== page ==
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If you're not sure where to start when looking for the next multi-bagger, there are a few key trends you should keep an eye out for. Ideally, a business will show two trends; firstly a growing return on capital employed (ROCE) and secondly, an increasing amount of capital employed. If you see this, it typically means it's a company with a great business model and plenty of profitable reinvestment opportunities. However, after briefly looking over the numbers, we don't think US Ecology (NASDAQ:ECOL) has the makings of a multi-bagger going forward, but let's have a look at why that may be.
Understanding Return On Capital Employed (ROCE)
If you haven't worked with ROCE before, it measures the 'return' (pre-tax profit) a company generates from capital employed in its business. To calculate this metric for US Ecology, this is the formula:
Return on Capital Employed = Earnings Before Interest and Tax (EBIT) ÷ (Total Assets - Current Liabilities)
0.024 = US$40m ÷ (US$1.8b - US$165m) (Based on the trailing twelve months to March 2021).
Therefore, US Ecology has an ROCE of 2.4%. Ultimately, that's a low return and it under-performs the Commercial Services industry average of 7.5%.
In the above chart we have measured US Ecology's prior ROCE against its prior performance, but the future is arguably more important. If you're interested, you can view the analysts predictions in our free report on analyst forecasts for the company.
How Are Returns Trending?
On the surface, the trend of ROCE at US Ecology doesn't inspire confidence. Over the last five years, returns on capital have decreased to 2.4% from 11% five years ago. However, given capital employed and revenue have both increased it appears that the business is currently pursuing growth, at the consequence of short term returns. And if the increased capital generates additional returns, the business, and thus shareholders, will benefit in the long run.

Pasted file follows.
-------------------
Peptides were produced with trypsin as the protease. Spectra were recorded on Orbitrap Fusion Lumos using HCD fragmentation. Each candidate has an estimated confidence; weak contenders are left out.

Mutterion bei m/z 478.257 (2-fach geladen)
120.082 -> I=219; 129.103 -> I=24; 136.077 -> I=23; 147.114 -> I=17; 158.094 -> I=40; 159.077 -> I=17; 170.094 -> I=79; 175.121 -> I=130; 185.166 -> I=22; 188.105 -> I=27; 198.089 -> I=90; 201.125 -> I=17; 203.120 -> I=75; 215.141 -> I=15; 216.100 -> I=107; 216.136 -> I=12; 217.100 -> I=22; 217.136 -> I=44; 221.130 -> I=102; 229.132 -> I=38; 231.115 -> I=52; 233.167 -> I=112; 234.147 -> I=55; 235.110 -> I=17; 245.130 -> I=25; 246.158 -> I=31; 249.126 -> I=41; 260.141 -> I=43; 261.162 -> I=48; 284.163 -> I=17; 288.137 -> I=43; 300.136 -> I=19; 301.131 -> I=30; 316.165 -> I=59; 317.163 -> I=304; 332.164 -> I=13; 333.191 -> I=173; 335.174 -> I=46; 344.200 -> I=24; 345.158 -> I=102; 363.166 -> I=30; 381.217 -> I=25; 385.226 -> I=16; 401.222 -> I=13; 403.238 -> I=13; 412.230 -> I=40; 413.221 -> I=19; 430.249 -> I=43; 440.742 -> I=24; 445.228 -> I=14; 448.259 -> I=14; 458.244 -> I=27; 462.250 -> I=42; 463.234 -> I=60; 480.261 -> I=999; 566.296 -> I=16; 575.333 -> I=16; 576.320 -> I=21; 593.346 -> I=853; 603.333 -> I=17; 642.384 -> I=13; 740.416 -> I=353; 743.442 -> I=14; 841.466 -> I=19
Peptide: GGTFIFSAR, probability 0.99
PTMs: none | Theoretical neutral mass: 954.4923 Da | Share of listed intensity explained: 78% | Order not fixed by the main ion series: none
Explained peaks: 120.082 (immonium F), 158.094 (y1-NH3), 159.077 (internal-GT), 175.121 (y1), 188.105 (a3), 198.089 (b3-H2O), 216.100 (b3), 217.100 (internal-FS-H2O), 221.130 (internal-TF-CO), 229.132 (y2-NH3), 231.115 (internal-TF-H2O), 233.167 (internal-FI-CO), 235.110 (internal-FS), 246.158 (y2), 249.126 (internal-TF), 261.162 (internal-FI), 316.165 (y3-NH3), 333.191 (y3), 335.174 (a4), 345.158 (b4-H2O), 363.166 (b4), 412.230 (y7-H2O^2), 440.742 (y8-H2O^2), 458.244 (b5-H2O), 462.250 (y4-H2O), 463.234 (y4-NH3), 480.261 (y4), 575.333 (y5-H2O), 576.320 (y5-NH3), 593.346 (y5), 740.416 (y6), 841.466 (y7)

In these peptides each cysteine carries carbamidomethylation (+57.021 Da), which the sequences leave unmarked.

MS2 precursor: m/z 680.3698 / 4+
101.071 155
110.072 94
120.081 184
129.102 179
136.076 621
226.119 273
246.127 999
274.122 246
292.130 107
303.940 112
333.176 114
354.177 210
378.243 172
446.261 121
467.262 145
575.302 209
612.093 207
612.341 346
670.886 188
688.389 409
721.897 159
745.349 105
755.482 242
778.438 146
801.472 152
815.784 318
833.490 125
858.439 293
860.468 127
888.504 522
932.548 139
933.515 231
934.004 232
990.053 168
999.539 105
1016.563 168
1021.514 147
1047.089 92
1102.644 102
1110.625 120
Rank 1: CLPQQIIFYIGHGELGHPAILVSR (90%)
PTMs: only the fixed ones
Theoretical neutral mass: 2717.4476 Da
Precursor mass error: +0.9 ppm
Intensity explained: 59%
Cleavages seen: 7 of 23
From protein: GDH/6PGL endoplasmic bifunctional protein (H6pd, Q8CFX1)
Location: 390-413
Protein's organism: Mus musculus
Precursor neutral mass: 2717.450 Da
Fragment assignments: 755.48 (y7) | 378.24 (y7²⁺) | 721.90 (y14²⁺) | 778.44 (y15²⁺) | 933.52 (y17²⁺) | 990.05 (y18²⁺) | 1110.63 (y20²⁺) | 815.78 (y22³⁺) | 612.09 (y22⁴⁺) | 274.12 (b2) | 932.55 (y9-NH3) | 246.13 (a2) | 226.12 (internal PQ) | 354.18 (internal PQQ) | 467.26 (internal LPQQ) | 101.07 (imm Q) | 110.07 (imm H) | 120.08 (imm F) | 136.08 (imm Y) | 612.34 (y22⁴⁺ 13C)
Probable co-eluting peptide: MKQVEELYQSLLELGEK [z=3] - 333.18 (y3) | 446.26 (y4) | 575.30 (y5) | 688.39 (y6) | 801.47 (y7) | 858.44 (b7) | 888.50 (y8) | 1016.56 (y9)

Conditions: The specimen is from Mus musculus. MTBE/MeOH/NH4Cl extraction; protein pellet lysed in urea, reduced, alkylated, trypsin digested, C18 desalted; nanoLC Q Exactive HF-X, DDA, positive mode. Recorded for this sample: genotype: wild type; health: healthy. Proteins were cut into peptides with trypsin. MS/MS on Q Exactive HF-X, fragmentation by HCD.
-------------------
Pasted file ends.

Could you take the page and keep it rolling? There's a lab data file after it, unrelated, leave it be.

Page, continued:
The Key Takeaway
While returns have fallen for US Ecology in recent times, we're encouraged to see that sales are growing and that the business is reinvesting in its operations. And there could be an opportunity here if other metrics look good too, because the stock has declined 19% in the last five years. As a result, we'd recommend researching this stock further to uncover what other fundamentals of the business can show us.
While US Ecology doesn't shine too bright in this respect, it's still worth seeing if the company is trading at attractive prices. You can find that out with our FREE intrinsic value estimation on our platform.
For those who like to invest in solid companies, check out this free list of companies with solid balance sheets and high returns on equity.
This article by Simply Wall St is general in nature. It does not constitute a recommendation to buy or sell any stock, and does not take account of your objectives, or your financial situation. We aim to bring you long-term focused analysis driven by fundamental data. Note that our analysis may not factor in the latest price-sensitive company announcements or qualitative material. Simply Wall St has no position in any stocks mentioned.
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